Journal of International Information Management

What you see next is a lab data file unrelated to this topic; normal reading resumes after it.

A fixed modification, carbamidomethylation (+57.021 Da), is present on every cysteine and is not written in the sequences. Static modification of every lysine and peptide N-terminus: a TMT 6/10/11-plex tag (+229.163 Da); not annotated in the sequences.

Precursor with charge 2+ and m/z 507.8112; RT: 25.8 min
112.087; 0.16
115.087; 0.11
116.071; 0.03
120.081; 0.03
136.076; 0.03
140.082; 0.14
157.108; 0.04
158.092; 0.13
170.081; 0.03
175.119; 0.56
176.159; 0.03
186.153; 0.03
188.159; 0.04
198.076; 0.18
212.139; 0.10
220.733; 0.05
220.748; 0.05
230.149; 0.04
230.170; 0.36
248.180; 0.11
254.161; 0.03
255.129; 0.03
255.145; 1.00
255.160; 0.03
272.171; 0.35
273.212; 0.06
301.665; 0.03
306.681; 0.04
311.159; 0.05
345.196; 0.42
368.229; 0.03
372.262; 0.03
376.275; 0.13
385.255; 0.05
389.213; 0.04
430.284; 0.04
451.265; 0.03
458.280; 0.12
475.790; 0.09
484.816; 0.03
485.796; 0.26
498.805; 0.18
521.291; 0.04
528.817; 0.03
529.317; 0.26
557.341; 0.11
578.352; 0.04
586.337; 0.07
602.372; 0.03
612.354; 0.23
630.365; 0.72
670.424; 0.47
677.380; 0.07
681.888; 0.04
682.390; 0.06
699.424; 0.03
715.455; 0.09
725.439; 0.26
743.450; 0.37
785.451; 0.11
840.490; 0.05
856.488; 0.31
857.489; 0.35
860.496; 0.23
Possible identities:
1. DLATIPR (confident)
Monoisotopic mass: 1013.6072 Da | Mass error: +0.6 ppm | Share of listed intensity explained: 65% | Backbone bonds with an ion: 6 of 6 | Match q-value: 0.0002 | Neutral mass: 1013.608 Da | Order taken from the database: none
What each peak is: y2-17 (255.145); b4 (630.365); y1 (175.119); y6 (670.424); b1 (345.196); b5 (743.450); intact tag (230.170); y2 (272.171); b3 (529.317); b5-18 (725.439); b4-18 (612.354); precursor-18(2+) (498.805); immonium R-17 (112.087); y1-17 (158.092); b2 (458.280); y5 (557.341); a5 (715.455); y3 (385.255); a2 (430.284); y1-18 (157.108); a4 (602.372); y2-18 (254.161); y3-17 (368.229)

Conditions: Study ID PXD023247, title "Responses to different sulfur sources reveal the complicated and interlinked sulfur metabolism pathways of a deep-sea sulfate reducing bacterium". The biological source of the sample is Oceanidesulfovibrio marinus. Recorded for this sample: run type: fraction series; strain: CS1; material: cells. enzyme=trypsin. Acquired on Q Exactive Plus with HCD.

Personal computing, and the microcomputer which support it, are referred to as Personal Decision Support Systems (PDSS) (Lehman, 1985). Empirical studies regarding personal computing have been of the general field study type, primarily examining trends and/or establishing the basic concept of personal computing. This research builds and empirically tests a research model that conceptualizes some "impact" variables which are internal to the user, as intervening in the relationship between the "situational" or external variables identified by previous MIS research and system success (utilization, decision performance, and satisfaction). This study employs a framework, based on Fishbein and Ajzen's intention-behavior model (1975), to integrate variables indicated to be important by previous findings in MIS studies, and to provide a micro-description of how those variables affect success of personal DSS. The conceptual model consists of six independent variables (users' experience and education, enduser tools, end-user support, end-user training, task fepetitiveness, and task analyzability) and their impact on three intermediate variables (attitude, intention, and actual usage) and one dependent variable (user satisfaction). j The methodology employed in this study involves a two-phased cross-sectional field survey of personal DSS users in seven large organizations. To examine the mechanisms by which the independent and intermediate variables affect success, eight hypotheses were investigated using stepwise multiple regression analysis. Three hypotheses were supported. Although the study failed to shed light on how the determinants a//ecf success, it co^irmed the underlying conceptual framework of Fishbein's model.